According to a recent report from The Trevor Project, most LGBTQ students in all but two states said they sought mental health care but were unable to access it. In a survey of 34,000 LGBTQ youth, many reported barriers to accessing mental health care related to parental permission requirements or fear of talking about mental health concerns. Previous research from The Trevor Project found that access to LGBTQ-affirming schools can lead to better mental health outcomes and fewer suicide attempts among LGBTQ students. Schools can play an important role in promoting students’ mental health by asking them what they need to feel supported and providing access to mental health programs and services. Experts recommend schools establish suicide prevention policies that address the challenges faced by students with multiple marginalized identities and educate teachers and parents about LGBTQ identities and mental health. They also suggest schools implement policies that are transgender-inclusive and prohibit anti-LGBTQ bullying and harassment.

Spark Extra! Watch our SPARK Talk on culturally competent care for LGBTQ youth.

MICHIGAN: Blue-Collar Suicides Focus of State Prevention Effort

Bridge Michigan

Michigan is taking steps to address suicide in the construction industry. In 2019, the suicide rate among the state’s construction and extraction workers was four times higher than in the general population. The Michigan Department of Labor and Economic Opportunity (LEO) held its first annual construction and suicide awareness week last September to start conversations with construction workers about workplace conditions, chronic stress, and suicide. That event was part of LEO’s new hub of resources for promoting mental health in the workplace, which was developed in response to a report from its Workplace Mental Health Workgroup. LEO experts believe long hours, job uncertainty, and hazardous workplace conditions may be among the factors contributing to increased suicide rates among people in construction. According to David Worthams, director of employment policy at the Michigan Manufacturers Association, addressing worker mental health can be good for business as well as for workers. “One study we read was for every dollar an employer spends on mental health services, they actually save close to $14 in not having unexpected absenteeism or sick days,” he said. Sean Egan, LEO’s deputy director for labor, reports more and more businesses are recognizing the value of addressing mental health in the workplace.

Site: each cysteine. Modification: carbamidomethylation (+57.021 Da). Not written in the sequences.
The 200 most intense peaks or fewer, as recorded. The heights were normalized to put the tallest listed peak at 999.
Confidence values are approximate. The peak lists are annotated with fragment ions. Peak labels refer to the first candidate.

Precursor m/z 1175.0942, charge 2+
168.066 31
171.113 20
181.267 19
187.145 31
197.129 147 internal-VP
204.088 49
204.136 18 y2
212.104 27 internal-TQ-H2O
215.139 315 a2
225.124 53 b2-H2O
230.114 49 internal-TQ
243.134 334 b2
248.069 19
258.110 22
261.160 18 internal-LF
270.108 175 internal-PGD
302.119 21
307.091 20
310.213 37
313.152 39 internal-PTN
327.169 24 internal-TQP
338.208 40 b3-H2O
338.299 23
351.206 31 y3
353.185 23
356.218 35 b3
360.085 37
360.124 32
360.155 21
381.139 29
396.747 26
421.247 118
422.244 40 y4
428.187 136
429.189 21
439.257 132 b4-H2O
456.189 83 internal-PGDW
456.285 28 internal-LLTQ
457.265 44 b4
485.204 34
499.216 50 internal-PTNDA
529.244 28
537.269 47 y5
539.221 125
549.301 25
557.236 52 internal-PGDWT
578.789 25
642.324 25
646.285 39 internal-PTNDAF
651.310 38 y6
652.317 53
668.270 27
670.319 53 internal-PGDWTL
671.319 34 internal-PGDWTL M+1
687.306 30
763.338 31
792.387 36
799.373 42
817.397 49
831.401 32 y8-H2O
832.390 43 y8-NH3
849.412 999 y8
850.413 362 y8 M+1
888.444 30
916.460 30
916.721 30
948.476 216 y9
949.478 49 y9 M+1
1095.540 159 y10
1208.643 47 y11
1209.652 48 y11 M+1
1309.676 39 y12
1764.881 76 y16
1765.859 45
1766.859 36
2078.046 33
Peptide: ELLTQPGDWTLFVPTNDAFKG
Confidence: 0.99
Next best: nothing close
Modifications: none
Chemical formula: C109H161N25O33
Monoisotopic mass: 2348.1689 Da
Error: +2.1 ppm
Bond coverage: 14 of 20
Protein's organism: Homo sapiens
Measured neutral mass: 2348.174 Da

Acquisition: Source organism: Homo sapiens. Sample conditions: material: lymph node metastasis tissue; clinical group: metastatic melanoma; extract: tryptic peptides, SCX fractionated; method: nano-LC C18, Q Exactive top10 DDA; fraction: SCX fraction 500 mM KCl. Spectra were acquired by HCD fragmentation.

Spark Extra! Learn about building suicide prevention capacity in the construction industry.

Following a Two-Year Decline, Suicide Rates Rose Again in 2021

The New York Times